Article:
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The 2 Different Types of Car Leases

There are two different types of leases, closed-end and open-end. To make a long story short, the vast majority of leases are closed-end leases, and this is what I recommend you get. Let's explain the differences and the benefits of each.

Closed-End Leases

Also referred to as "walk-away" leases, this is the type of lease that most car shoppers get. It allows you to return your vehicle at the end of the lease and not be responsible for anything other than excessive "wear and tear" and mileage charges.

In preparing a closed-end lease, the leasing company tries to predict what the vehicle will be worth at the end of the lease based on historical data and industry guides (this is called the residual value). Your monthly lease payment will reflect whatever residual value the leasing company assigns to your vehicle.

But things don't always work out as planned. Sometimes the car is worth a lot less than predicted and the leasing company will take a financial hit when you return the vehicle. This is a huge benefit to closed-end leases, but there's more...

Another benefit is the vehicle could actually be worth a lot more than the predicted value. In this case, you can take advantage of the purchase option and buy the vehicle at below market value, then turn around and sell it for a profit.

Open-End Leases

Open-end leases are usually used for commercial business leasing and is not recommended for consumers. In this type of lease, you're responsible for the value of the vehicle at the end of the lease.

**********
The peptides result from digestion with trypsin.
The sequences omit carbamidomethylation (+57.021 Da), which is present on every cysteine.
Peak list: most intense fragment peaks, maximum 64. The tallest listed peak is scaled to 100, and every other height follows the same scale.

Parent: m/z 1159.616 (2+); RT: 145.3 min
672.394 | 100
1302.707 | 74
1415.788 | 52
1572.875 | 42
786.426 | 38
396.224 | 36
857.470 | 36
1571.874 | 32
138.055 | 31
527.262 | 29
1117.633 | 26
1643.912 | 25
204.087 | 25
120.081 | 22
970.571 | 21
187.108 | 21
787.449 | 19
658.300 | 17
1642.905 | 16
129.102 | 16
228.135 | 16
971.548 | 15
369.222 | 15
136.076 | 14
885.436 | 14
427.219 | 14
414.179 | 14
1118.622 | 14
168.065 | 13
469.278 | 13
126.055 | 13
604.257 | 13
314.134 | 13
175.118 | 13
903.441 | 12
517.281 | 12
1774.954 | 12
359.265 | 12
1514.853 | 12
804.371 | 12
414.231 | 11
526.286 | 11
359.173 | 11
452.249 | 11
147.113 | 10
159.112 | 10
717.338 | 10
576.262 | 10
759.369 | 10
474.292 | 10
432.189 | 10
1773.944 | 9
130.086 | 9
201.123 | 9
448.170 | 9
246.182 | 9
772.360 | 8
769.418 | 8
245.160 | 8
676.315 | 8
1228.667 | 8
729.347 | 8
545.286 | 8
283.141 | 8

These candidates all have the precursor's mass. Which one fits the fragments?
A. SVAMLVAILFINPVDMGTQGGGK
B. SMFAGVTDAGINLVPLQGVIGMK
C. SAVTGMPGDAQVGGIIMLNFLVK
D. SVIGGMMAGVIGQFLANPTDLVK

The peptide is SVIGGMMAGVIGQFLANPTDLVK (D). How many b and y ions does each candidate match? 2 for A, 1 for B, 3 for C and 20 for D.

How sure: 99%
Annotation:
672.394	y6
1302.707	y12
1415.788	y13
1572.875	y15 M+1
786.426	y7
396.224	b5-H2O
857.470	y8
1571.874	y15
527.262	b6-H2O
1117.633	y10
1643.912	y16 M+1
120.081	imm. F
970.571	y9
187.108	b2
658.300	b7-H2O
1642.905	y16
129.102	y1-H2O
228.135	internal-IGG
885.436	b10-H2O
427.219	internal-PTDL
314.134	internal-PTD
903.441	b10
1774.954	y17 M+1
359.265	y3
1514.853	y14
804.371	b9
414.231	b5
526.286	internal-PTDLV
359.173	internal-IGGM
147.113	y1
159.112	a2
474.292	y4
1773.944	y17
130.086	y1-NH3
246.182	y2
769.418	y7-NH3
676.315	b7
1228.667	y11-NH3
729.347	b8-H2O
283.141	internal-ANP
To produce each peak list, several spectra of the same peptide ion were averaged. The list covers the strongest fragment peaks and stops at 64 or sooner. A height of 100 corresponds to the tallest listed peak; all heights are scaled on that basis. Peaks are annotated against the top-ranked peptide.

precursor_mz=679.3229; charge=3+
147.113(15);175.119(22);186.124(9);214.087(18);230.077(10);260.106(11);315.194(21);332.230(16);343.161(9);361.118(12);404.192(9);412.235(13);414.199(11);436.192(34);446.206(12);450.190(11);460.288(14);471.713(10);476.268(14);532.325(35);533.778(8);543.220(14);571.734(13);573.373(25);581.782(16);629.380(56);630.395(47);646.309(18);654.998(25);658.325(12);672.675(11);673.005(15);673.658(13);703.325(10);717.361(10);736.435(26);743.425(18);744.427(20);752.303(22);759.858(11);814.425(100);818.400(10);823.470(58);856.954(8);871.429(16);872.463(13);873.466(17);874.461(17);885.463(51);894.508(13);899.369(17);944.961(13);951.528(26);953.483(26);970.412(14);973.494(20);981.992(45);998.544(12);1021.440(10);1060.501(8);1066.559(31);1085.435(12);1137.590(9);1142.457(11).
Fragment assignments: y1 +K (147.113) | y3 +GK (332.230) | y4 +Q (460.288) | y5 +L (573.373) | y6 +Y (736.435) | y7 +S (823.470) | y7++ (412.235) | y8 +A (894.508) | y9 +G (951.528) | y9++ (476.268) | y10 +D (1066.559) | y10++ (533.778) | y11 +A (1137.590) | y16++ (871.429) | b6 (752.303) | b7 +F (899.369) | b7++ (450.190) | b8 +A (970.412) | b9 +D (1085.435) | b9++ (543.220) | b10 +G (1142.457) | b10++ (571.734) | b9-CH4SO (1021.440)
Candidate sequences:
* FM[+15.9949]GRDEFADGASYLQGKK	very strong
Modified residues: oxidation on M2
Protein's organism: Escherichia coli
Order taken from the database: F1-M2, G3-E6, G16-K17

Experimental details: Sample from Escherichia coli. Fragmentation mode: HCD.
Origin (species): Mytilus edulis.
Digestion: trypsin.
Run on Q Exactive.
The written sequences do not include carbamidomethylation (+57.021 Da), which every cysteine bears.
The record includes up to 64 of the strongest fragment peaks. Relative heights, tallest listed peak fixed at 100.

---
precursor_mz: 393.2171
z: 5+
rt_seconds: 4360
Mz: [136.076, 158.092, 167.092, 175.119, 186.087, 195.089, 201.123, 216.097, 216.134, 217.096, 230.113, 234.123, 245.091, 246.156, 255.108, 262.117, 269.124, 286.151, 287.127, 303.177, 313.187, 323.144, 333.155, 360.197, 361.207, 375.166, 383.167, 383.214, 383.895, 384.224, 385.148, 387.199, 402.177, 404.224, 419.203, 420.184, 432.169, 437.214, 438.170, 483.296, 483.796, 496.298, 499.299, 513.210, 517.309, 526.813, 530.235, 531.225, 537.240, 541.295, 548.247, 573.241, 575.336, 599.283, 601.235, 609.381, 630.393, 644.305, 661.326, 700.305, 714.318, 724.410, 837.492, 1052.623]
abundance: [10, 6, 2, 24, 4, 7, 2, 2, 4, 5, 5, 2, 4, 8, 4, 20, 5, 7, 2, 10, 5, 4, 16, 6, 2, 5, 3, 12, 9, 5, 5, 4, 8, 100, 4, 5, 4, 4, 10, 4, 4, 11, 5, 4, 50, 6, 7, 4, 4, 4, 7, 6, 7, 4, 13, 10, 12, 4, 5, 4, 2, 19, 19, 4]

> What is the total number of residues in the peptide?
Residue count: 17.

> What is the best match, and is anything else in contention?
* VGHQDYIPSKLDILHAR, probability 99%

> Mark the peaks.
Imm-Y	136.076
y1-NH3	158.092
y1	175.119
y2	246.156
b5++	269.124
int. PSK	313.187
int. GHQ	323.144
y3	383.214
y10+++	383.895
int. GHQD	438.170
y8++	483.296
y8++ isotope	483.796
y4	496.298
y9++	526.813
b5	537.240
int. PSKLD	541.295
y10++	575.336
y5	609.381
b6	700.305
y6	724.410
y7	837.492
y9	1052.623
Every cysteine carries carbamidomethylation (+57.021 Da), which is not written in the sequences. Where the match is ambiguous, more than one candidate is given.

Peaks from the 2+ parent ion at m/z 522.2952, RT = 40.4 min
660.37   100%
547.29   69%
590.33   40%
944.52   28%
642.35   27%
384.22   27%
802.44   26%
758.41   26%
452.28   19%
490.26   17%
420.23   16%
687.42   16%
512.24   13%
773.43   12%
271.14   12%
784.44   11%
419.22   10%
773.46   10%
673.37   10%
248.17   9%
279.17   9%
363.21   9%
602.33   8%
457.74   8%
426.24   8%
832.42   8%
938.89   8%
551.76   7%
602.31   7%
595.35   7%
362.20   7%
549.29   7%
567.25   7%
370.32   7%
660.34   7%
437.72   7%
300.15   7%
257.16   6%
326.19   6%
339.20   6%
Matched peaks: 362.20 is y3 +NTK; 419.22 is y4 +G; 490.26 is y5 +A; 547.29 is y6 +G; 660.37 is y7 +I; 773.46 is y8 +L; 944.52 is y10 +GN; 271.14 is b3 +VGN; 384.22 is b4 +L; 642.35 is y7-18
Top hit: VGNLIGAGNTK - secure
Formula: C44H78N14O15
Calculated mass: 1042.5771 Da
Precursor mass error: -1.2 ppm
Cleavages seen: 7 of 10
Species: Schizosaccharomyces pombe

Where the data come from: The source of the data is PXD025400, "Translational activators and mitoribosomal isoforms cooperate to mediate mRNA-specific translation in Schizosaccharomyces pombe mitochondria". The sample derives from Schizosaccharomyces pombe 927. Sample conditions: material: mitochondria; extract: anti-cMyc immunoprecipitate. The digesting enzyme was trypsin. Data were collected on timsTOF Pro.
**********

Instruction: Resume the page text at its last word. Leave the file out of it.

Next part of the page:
If your monthly payments were not sufficient enough to cover the predicted depreciation, you are on the hook for the difference - which could be as high as several thousand dollars.

So why would anyone even want to use an open-end lease? Mainly because business vehicles tend to use up a greater number of miles each year, so instead of paying mileage charges, they'd rather be responsible for the diminished value of the vehicle instead.

Although most consumer leases are closed-end, you still need to make sure your contract clearly states that it's a closed-end lease. There have been cases where people signed an open-end lease without realizing it (but like I said this is very rare).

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About The Author

Gregg Fidan Gregg Fidan is the founder of RealCarTips. After being ripped off on his first car purchase, he devoted several years to figuring out the best ways to avoid scams and negotiate the best car deals. He has written hundreds of articles on the subject of car buying and taught thousands of car shoppers how to get the best deals.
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